One study shows that solar power’s all-in costs are much higher than for other, fossil fuel-based alternatives. From Isaac Orr at realclearpolicy.com:
Mississippi residents are consistently told that renewable energy sources, like solar panels, are now the lowest-cost ways to generate electricity, but these claims are based on creative accounting gimmicks that only examine a small portion of the expenses incurred to integrate solar onto the grid while excluding many others.
When these hidden expenses are accounted for, it becomes obvious that solar is much more expensive than Mississippi’s existing coal, natural gas, and nuclear power plants and that adding more solar will increase electricity prices for the families and businesses that rely upon it. One of the most common ways of estimating the cost of generating electricity from different types of power plants is a metric called the Levelized Cost of Energy, or LCOE.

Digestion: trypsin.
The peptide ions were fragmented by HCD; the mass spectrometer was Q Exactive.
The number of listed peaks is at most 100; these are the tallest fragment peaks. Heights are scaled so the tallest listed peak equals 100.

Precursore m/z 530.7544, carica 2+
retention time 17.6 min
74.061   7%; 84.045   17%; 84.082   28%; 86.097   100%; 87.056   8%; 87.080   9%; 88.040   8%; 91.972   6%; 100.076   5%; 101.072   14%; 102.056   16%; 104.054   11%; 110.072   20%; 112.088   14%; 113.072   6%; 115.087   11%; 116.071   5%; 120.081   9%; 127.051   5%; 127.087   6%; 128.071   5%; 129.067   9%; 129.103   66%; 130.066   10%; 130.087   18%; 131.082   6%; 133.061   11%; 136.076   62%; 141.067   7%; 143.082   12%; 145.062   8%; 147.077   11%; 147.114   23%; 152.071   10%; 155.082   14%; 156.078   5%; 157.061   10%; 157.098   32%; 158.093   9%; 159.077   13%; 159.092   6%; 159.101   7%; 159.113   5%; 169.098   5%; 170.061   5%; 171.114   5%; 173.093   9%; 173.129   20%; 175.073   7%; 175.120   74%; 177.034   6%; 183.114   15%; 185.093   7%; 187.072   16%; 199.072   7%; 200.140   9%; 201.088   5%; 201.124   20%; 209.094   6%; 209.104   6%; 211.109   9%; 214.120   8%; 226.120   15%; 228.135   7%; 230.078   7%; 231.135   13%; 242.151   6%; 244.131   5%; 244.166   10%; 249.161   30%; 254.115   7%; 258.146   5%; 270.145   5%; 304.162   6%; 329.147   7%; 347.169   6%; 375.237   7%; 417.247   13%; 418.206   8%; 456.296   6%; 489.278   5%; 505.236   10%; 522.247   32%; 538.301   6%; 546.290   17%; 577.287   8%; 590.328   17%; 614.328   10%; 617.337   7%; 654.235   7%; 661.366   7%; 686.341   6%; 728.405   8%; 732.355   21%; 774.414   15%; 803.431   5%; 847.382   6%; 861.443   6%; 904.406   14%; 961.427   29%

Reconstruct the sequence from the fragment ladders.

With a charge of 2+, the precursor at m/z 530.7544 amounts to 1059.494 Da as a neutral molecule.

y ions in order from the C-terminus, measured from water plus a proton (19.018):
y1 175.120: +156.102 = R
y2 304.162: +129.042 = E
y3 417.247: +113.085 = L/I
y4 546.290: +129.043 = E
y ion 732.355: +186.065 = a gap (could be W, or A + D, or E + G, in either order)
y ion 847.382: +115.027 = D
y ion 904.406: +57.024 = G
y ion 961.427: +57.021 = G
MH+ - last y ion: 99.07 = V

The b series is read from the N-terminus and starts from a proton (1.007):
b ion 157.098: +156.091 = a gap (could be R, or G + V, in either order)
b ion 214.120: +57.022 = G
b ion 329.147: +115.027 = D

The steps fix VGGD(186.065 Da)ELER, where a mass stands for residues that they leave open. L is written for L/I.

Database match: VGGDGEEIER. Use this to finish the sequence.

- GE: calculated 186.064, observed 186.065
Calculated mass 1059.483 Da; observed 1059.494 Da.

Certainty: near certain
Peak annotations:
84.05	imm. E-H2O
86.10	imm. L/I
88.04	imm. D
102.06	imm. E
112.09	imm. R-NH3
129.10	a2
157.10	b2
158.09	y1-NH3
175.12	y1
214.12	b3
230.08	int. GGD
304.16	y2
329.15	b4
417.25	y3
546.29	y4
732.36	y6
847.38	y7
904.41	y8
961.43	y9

The LCOE is an estimate of the long-term average cost of producing electricity from a power plant. These values are estimated by taking the costs of the plant, such as the money needed to build and operate it, fuel costs, and the cost to borrow money, and dividing them by the amount of electricity generated by the plant (generally megawatt hours) over its useful lifetime.
In other words, LCOE estimates are essentially like calculating the cost of your car on a per-mile-driven basis after accounting for expenses like initial capital investment, loan and insurance payments, fuel costs, and maintenance.